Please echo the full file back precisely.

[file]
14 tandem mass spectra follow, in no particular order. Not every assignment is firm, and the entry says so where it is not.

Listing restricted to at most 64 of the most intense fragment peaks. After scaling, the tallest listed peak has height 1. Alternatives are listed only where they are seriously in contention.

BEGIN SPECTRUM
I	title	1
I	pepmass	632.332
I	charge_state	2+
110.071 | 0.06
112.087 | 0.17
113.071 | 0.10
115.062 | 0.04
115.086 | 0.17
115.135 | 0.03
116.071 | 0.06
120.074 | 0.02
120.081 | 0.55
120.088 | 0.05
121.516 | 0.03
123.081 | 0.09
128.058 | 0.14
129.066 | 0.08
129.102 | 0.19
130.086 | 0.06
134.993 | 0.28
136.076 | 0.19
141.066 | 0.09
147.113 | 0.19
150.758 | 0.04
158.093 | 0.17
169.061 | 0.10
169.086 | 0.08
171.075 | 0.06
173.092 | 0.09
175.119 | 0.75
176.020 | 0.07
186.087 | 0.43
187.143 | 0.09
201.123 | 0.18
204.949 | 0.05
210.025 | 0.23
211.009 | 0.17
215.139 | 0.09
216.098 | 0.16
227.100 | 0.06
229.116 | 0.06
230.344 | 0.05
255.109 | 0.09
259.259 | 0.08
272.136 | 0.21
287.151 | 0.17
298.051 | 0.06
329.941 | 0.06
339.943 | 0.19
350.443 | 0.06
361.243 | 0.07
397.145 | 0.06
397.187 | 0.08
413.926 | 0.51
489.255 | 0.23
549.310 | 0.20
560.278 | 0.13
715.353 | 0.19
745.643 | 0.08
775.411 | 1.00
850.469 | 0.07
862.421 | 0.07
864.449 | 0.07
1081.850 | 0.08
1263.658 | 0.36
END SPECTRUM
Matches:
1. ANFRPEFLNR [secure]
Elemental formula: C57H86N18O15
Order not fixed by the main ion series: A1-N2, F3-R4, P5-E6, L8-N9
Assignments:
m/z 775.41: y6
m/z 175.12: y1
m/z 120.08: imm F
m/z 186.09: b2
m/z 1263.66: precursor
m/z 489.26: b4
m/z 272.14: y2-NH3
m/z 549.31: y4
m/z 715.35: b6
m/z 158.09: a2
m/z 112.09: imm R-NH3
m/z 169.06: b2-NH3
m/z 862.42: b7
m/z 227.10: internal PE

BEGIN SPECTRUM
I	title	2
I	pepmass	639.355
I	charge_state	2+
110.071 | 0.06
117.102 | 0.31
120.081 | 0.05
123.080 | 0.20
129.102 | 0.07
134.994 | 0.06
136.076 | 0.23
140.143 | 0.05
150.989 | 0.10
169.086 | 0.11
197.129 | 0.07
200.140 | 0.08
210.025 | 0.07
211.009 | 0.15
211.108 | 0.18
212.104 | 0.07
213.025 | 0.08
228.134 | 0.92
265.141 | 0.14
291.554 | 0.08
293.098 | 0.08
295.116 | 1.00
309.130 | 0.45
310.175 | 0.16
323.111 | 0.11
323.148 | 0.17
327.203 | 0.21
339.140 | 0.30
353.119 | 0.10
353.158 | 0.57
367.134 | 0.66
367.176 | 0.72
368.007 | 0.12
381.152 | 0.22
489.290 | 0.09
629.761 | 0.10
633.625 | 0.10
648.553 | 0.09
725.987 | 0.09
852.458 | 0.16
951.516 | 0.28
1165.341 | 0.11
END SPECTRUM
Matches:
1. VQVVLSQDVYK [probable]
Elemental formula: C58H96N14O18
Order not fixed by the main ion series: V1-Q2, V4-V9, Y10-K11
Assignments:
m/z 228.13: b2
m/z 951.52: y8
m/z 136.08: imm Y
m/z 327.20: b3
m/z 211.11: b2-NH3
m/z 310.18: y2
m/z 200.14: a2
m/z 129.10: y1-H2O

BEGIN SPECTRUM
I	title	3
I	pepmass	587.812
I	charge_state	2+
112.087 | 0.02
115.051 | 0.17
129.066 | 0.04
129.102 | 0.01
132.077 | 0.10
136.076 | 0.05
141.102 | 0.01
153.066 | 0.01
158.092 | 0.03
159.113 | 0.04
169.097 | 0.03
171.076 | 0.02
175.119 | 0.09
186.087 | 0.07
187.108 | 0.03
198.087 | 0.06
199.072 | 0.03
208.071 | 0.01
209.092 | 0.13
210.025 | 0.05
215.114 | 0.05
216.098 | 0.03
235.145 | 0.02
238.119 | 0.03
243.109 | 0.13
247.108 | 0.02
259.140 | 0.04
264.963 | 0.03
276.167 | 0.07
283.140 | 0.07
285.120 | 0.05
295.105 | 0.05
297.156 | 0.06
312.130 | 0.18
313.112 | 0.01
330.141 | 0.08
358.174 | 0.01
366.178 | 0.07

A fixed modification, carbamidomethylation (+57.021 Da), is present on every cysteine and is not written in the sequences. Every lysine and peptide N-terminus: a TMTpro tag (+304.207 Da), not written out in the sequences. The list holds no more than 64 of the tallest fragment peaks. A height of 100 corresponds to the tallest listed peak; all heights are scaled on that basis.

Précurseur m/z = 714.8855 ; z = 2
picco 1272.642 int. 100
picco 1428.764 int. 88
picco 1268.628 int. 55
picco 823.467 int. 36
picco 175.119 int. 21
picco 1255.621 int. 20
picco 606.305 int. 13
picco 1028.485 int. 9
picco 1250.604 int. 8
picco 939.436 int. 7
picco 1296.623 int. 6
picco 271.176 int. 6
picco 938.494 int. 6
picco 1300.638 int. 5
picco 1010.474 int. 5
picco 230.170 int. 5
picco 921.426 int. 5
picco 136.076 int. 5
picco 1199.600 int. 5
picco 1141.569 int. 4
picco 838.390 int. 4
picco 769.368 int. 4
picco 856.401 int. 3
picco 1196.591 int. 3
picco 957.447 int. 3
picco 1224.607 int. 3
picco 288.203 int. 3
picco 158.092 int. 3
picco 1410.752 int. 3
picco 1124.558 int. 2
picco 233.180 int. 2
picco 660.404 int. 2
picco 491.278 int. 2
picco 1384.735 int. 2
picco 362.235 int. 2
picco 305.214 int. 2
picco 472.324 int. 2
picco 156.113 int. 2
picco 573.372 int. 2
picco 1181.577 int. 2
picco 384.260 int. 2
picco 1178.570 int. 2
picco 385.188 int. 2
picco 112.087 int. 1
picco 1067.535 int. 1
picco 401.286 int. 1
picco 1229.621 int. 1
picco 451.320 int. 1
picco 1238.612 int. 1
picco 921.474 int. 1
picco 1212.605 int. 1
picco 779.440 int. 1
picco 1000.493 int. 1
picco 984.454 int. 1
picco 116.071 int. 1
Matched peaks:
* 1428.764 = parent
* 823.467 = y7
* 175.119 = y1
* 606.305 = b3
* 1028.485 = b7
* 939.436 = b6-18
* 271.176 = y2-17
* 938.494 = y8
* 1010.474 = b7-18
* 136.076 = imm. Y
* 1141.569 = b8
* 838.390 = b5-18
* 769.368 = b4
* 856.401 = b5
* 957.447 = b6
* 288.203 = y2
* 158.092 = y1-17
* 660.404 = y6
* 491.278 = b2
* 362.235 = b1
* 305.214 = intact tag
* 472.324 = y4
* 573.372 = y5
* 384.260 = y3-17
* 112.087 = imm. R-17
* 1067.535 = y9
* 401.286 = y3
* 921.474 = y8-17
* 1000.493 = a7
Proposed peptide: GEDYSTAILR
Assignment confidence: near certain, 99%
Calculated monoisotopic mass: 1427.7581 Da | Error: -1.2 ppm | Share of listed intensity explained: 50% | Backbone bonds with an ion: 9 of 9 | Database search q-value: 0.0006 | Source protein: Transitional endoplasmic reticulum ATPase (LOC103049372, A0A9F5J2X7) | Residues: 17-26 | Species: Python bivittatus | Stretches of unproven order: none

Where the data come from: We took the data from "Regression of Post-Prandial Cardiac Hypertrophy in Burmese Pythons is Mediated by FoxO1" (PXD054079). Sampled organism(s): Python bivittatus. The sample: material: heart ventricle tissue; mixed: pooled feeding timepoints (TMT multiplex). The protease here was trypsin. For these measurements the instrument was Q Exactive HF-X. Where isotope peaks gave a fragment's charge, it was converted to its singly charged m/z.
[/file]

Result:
14 tandem mass spectra follow, in no particular order. Not every assignment is firm, and the entry says so where it is not.

Listing restricted to at most 64 of the most intense fragment peaks. After scaling, the tallest listed peak has height 1. Alternatives are listed only where they are seriously in contention.

BEGIN SPECTRUM
I	title	1
I	pepmass	632.332
I	charge_state	2+
110.071 | 0.06
112.087 | 0.17
113.071 | 0.10
115.062 | 0.04
115.086 | 0.17
115.135 | 0.03
116.071 | 0.06
120.074 | 0.02
120.081 | 0.55
120.088 | 0.05
121.516 | 0.03
123.081 | 0.09
128.058 | 0.14
129.066 | 0.08
129.102 | 0.19
130.086 | 0.06
134.993 | 0.28
136.076 | 0.19
141.066 | 0.09
147.113 | 0.19
150.758 | 0.04
158.093 | 0.17
169.061 | 0.10
169.086 | 0.08
171.075 | 0.06
173.092 | 0.09
175.119 | 0.75
176.020 | 0.07
186.087 | 0.43
187.143 | 0.09
201.123 | 0.18
204.949 | 0.05
210.025 | 0.23
211.009 | 0.17
215.139 | 0.09
216.098 | 0.16
227.100 | 0.06
229.116 | 0.06
230.344 | 0.05
255.109 | 0.09
259.259 | 0.08
272.136 | 0.21
287.151 | 0.17
298.051 | 0.06
329.941 | 0.06
339.943 | 0.19
350.443 | 0.06
361.243 | 0.07
397.145 | 0.06
397.187 | 0.08
413.926 | 0.51
489.255 | 0.23
549.310 | 0.20
560.278 | 0.13
715.353 | 0.19
745.643 | 0.08
775.411 | 1.00
850.469 | 0.07
862.421 | 0.07
864.449 | 0.07
1081.850 | 0.08
1263.658 | 0.36
END SPECTRUM
Matches:
1. ANFRPEFLNR [secure]
Elemental formula: C57H86N18O15
Order not fixed by the main ion series: A1-N2, F3-R4, P5-E6, L8-N9
Assignments:
m/z 775.41: y6
m/z 175.12: y1
m/z 120.08: imm F
m/z 186.09: b2
m/z 1263.66: precursor
m/z 489.26: b4
m/z 272.14: y2-NH3
m/z 549.31: y4
m/z 715.35: b6
m/z 158.09: a2
m/z 112.09: imm R-NH3
m/z 169.06: b2-NH3
m/z 862.42: b7
m/z 227.10: internal PE

BEGIN SPECTRUM
I	title	2
I	pepmass	639.355
I	charge_state	2+
110.071 | 0.06
117.102 | 0.31
120.081 | 0.05
123.080 | 0.20
129.102 | 0.07
134.994 | 0.06
136.076 | 0.23
140.143 | 0.05
150.989 | 0.10
169.086 | 0.11
197.129 | 0.07
200.140 | 0.08
210.025 | 0.07
211.009 | 0.15
211.108 | 0.18
212.104 | 0.07
213.025 | 0.08
228.134 | 0.92
265.141 | 0.14
291.554 | 0.08
293.098 | 0.08
295.116 | 1.00
309.130 | 0.45
310.175 | 0.16
323.111 | 0.11
323.148 | 0.17
327.203 | 0.21
339.140 | 0.30
353.119 | 0.10
353.158 | 0.57
367.134 | 0.66
367.176 | 0.72
368.007 | 0.12
381.152 | 0.22
489.290 | 0.09
629.761 | 0.10
633.625 | 0.10
648.553 | 0.09
725.987 | 0.09
852.458 | 0.16
951.516 | 0.28
1165.341 | 0.11
END SPECTRUM
Matches:
1. VQVVLSQDVYK [probable]
Elemental formula: C58H96N14O18
Order not fixed by the main ion series: V1-Q2, V4-V9, Y10-K11
Assignments:
m/z 228.13: b2
m/z 951.52: y8
m/z 136.08: imm Y
m/z 327.20: b3
m/z 211.11: b2-NH3
m/z 310.18: y2
m/z 200.14: a2
m/z 129.10: y1-H2O

BEGIN SPECTRUM
I	title	3
I	pepmass	587.812
I	charge_state	2+
112.087 | 0.02
115.051 | 0.17
129.066 | 0.04
129.102 | 0.01
132.077 | 0.10
136.076 | 0.05
141.102 | 0.01
153.066 | 0.01
158.092 | 0.03
159.113 | 0.04
169.097 | 0.03
171.076 | 0.02
175.119 | 0.09
186.087 | 0.07
187.108 | 0.03
198.087 | 0.06
199.072 | 0.03
208.071 | 0.01
209.092 | 0.13
210.025 | 0.05
215.114 | 0.05
216.098 | 0.03
235.145 | 0.02
238.119 | 0.03
243.109 | 0.13
247.108 | 0.02
259.140 | 0.04
264.963 | 0.03
276.167 | 0.07
283.140 | 0.07
285.120 | 0.05
295.105 | 0.05
297.156 | 0.06
312.130 | 0.18
313.112 | 0.01
330.141 | 0.08
358.174 | 0.01
366.178 | 0.07

A fixed modification, carbamidomethylation (+57.021 Da), is present on every cysteine and is not written in the sequences. Every lysine and peptide N-terminus: a TMTpro tag (+304.207 Da), not written out in the sequences. The list holds no more than 64 of the tallest fragment peaks. A height of 100 corresponds to the tallest listed peak; all heights are scaled on that basis.

Précurseur m/z = 714.8855 ; z = 2
picco 1272.642 int. 100
picco 1428.764 int. 88
picco 1268.628 int. 55
picco 823.467 int. 36
picco 175.119 int. 21
picco 1255.621 int. 20
picco 606.305 int. 13
picco 1028.485 int. 9
picco 1250.604 int. 8
picco 939.436 int. 7
picco 1296.623 int. 6
picco 271.176 int. 6
picco 938.494 int. 6
picco 1300.638 int. 5
picco 1010.474 int. 5
picco 230.170 int. 5
picco 921.426 int. 5
picco 136.076 int. 5
picco 1199.600 int. 5
picco 1141.569 int. 4
picco 838.390 int. 4
picco 769.368 int. 4
picco 856.401 int. 3
picco 1196.591 int. 3
picco 957.447 int. 3
picco 1224.607 int. 3
picco 288.203 int. 3
picco 158.092 int. 3
picco 1410.752 int. 3
picco 1124.558 int. 2
picco 233.180 int. 2
picco 660.404 int. 2
picco 491.278 int. 2
picco 1384.735 int. 2
picco 362.235 int. 2
picco 305.214 int. 2
picco 472.324 int. 2
picco 156.113 int. 2
picco 573.372 int. 2
picco 1181.577 int. 2
picco 384.260 int. 2
picco 1178.570 int. 2
picco 385.188 int. 2
picco 112.087 int. 1
picco 1067.535 int. 1
picco 401.286 int. 1
picco 1229.621 int. 1
picco 451.320 int. 1
picco 1238.612 int. 1
picco 921.474 int. 1
picco 1212.605 int. 1
picco 779.440 int. 1
picco 1000.493 int. 1
picco 984.454 int. 1
picco 116.071 int. 1
Matched peaks:
* 1428.764 = parent
* 823.467 = y7
* 175.119 = y1
* 606.305 = b3
* 1028.485 = b7
* 939.436 = b6-18
* 271.176 = y2-17
* 938.494 = y8
* 1010.474 = b7-18
* 136.076 = imm. Y
* 1141.569 = b8
* 838.390 = b5-18
* 769.368 = b4
* 856.401 = b5
* 957.447 = b6
* 288.203 = y2
* 158.092 = y1-17
* 660.404 = y6
* 491.278 = b2
* 362.235 = b1
* 305.214 = intact tag
* 472.324 = y4
* 573.372 = y5
* 384.260 = y3-17
* 112.087 = imm. R-17
* 1067.535 = y9
* 401.286 = y3
* 921.474 = y8-17
* 1000.493 = a7
Proposed peptide: GEDYSTAILR
Assignment confidence: near certain, 99%
Calculated monoisotopic mass: 1427.7581 Da | Error: -1.2 ppm | Share of listed intensity explained: 50% | Backbone bonds with an ion: 9 of 9 | Database search q-value: 0.0006 | Source protein: Transitional endoplasmic reticulum ATPase (LOC103049372, A0A9F5J2X7) | Residues: 17-26 | Species: Python bivittatus | Stretches of unproven order: none

Where the data come from: We took the data from "Regression of Post-Prandial Cardiac Hypertrophy in Burmese Pythons is Mediated by FoxO1" (PXD054079). Sampled organism(s): Python bivittatus. The sample: material: heart ventricle tissue; mixed: pooled feeding timepoints (TMT multiplex). The protease here was trypsin. For these measurements the instrument was Q Exactive HF-X. Where isotope peaks gave a fragment's charge, it was converted to its singly charged m/z.